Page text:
6) Education. Your Fantasy Pulp Library posts are ones that I keep tabs on because I kind of started my foray into fantasy literature with people like Burroughs and with Howard's Conan stories. It's really great to read about all of these other stories that I can add to my list to check out soon.
    7) Inspiration. Based on your blog, I ended up starting an old-school 1st Edition AD&D game through the Expedition to the Barrier Peaks, primarily using OSRIC, which I never would have even heard of had I not stumbled across your blog one day. It's been one of my most favorite gaming experiences ever.

    So... pretty much what everybody else is saying. :)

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  56. I love reading this blog because, which I am not actively involved in much gaming activity at all these days, I have a strong sense of nostalgia for the good old days playing many of the games discussed in this blog. I grew up during the so-called golden age of RPGs (I played mainly 1979-1987)and I love how this blog takes me back and reminds me of things I haven't thought about in 20+ years. Right now I have a 7 year old son who is showing a strong interest in all things fantasy (LotR, fantasy themed computer-games, etc.); in the next couple of years I would love to introduce him to all of the gaming experience I had when I was a kid. (In fact, I recently purchased a copy of 3rd Ed. based on a blog post here a few months back which discussed how it brought you back into D & D. Even so, I also picked up a 1st ed. copy of WFRP - my personal favorite from - so a prolonged D & D campaign is not a given). If my son decides, later on, that he'd rather play 4th ed., or 4.5, or whatever, at least I'll have given him a little taste of what gaming was like back in the day, and maybe he can return the favor and introduce me to a "new school" RPG I've never head of.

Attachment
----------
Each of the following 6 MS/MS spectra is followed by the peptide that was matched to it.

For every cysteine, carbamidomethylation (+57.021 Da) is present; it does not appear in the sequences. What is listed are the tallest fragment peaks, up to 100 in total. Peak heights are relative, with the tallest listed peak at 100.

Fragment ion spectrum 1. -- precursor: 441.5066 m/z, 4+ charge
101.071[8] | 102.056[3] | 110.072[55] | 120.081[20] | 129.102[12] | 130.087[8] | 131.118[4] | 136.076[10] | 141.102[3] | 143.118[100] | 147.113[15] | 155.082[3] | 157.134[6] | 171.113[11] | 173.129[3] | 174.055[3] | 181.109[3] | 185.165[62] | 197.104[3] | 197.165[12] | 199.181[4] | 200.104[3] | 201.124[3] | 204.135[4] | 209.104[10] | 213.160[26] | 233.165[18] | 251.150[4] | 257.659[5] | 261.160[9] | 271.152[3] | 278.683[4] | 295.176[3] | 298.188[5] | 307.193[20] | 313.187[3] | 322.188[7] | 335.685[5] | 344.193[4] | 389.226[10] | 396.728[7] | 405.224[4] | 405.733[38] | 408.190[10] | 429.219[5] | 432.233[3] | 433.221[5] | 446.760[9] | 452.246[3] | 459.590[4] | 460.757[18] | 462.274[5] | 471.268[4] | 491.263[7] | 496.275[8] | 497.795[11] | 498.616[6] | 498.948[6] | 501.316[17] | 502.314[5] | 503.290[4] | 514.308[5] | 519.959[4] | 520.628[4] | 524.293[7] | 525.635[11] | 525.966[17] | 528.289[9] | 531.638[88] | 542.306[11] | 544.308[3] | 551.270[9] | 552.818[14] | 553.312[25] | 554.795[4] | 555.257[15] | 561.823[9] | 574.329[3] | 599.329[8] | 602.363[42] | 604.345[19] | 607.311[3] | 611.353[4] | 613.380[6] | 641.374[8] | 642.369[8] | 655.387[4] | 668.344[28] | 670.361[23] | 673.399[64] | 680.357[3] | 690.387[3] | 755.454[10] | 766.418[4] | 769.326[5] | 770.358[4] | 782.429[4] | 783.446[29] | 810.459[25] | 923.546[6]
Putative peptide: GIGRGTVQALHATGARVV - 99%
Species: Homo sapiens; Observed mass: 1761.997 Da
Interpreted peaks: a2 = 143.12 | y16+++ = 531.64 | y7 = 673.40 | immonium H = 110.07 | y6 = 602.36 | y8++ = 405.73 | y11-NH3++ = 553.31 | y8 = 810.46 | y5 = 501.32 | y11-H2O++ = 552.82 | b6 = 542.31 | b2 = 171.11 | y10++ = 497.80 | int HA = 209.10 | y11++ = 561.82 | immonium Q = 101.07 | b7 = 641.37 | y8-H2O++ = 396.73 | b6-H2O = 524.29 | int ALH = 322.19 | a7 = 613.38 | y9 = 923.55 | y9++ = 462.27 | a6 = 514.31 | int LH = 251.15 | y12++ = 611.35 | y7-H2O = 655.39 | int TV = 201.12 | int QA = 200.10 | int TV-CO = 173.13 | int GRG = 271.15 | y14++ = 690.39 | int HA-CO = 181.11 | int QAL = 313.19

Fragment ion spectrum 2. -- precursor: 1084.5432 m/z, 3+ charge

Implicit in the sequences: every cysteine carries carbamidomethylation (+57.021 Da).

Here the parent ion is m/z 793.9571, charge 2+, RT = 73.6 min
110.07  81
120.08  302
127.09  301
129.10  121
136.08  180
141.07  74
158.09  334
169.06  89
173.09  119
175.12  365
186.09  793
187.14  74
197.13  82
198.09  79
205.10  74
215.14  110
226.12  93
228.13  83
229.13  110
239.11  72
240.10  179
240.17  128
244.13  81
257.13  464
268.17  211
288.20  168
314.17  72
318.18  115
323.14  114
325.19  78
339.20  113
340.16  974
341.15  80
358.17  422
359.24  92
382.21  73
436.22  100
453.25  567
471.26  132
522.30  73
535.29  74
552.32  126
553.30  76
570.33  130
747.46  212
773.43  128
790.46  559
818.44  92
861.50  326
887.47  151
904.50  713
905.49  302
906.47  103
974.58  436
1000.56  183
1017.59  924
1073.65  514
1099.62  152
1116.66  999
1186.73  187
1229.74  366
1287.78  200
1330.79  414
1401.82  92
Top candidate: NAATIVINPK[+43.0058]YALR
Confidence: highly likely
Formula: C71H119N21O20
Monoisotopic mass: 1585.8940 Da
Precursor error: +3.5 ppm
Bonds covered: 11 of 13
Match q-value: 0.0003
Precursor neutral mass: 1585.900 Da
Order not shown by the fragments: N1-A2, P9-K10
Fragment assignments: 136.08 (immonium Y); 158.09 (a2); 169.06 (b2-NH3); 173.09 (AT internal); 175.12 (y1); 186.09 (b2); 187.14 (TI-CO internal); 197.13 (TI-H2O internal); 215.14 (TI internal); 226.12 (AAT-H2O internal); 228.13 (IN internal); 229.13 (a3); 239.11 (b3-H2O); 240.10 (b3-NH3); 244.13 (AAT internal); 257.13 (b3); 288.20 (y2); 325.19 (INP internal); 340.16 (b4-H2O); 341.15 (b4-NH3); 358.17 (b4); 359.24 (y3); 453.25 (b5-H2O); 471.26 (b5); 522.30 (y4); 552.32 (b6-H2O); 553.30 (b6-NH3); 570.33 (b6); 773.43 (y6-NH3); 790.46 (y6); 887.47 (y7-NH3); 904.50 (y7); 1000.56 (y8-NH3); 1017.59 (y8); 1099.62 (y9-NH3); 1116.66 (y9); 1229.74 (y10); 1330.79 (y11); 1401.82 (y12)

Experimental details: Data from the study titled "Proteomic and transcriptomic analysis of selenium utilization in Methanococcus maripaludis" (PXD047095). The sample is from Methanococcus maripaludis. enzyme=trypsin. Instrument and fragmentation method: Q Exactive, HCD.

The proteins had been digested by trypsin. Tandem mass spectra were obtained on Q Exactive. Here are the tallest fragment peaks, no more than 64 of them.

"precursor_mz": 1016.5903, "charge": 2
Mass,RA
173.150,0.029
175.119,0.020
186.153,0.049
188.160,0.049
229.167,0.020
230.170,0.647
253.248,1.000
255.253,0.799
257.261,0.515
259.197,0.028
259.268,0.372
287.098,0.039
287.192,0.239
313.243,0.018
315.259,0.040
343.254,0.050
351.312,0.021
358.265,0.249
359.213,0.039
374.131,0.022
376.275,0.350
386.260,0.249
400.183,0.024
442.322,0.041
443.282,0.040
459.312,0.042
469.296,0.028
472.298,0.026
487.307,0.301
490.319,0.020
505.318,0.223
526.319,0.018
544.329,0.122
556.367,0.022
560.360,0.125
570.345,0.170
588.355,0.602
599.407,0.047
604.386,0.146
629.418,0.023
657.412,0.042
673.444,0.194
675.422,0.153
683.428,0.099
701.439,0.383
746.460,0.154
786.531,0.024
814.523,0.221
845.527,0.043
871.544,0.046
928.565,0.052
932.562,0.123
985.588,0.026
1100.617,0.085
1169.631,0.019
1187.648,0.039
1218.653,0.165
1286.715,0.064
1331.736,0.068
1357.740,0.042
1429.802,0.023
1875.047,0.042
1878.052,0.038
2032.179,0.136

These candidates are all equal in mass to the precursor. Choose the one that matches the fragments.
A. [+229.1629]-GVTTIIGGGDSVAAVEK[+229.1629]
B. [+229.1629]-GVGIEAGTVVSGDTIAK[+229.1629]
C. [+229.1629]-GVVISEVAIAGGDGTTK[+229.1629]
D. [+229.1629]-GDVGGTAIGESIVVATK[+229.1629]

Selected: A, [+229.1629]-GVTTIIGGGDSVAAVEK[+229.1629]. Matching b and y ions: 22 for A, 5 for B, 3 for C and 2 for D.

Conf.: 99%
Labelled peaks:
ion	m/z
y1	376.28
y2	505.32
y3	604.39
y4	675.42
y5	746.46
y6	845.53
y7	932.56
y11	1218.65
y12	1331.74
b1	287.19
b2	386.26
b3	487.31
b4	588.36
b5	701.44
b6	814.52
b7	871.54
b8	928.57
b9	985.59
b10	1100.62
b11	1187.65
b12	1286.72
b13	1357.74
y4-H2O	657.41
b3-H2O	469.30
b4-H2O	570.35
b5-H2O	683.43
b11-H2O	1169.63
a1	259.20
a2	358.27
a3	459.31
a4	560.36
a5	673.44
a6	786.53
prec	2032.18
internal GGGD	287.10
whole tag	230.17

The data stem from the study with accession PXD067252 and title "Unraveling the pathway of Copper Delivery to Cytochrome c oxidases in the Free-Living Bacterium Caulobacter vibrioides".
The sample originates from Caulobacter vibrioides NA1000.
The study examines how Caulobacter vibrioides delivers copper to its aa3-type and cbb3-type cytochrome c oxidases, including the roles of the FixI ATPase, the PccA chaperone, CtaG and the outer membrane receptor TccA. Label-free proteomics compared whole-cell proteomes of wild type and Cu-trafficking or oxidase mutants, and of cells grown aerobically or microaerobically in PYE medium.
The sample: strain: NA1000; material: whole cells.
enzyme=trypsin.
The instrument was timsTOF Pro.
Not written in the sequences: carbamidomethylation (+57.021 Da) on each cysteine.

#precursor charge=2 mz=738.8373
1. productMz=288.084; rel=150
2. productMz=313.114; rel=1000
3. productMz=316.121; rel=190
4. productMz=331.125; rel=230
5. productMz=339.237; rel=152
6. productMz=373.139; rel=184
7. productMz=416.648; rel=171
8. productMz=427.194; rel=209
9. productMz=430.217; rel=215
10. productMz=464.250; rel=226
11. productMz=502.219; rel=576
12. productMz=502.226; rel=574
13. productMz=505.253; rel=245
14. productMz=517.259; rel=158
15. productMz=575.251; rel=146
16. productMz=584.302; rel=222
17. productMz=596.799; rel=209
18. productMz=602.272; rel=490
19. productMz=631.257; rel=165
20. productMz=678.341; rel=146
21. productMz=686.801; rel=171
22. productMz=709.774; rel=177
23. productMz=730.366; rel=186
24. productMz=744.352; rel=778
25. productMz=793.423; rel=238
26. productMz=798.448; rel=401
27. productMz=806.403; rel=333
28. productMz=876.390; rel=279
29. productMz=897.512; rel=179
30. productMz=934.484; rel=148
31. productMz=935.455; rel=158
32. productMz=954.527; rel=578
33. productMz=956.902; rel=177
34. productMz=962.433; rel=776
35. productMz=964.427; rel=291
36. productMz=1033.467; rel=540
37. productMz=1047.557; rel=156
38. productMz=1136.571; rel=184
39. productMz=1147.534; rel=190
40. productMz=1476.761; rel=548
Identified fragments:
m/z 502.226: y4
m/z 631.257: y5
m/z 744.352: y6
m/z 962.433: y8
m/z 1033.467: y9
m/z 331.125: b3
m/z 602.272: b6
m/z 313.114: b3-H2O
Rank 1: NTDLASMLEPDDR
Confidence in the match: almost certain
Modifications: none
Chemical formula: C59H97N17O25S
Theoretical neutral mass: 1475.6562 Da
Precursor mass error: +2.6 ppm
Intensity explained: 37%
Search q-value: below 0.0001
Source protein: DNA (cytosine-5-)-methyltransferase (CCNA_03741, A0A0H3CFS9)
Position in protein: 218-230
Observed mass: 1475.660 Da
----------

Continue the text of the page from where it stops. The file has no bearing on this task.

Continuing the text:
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  57. Theres a huge nostalgia factor for me. I forget how I came to find your blog but I was immediately enthralled by the articles and (especially) the images from all the old games I remember from my younger days. I was in my mid-teens in the early 80's and was right there for all the first gen rpg products. I owned lots of them (Top Secret, Gamma World, Boot Hill, Gangbusters, Chill, Call of Cthulhu and of course D&D) but oddly I've hardly ever actually played any of them. Other than a few underwhelming sessions of AD&D in the early 80's I haven't ever played an RPG. The only one I still own is CoC (I've got the 2nd ed box set and the 5th ed book as well as some supplements). Over the years, I've pulled the CoC stuff out and paged through it and thought "man I'd like to get a game of this going somehow" but the dream has never materialised.

    However, reading this blog and a few other sites over the past couple of months has really re-ignited my rpg mojo - so much so that I've ordered the Dragon Warriors core book and I actually went out and bought some dice the other day! lol...so who knows. :)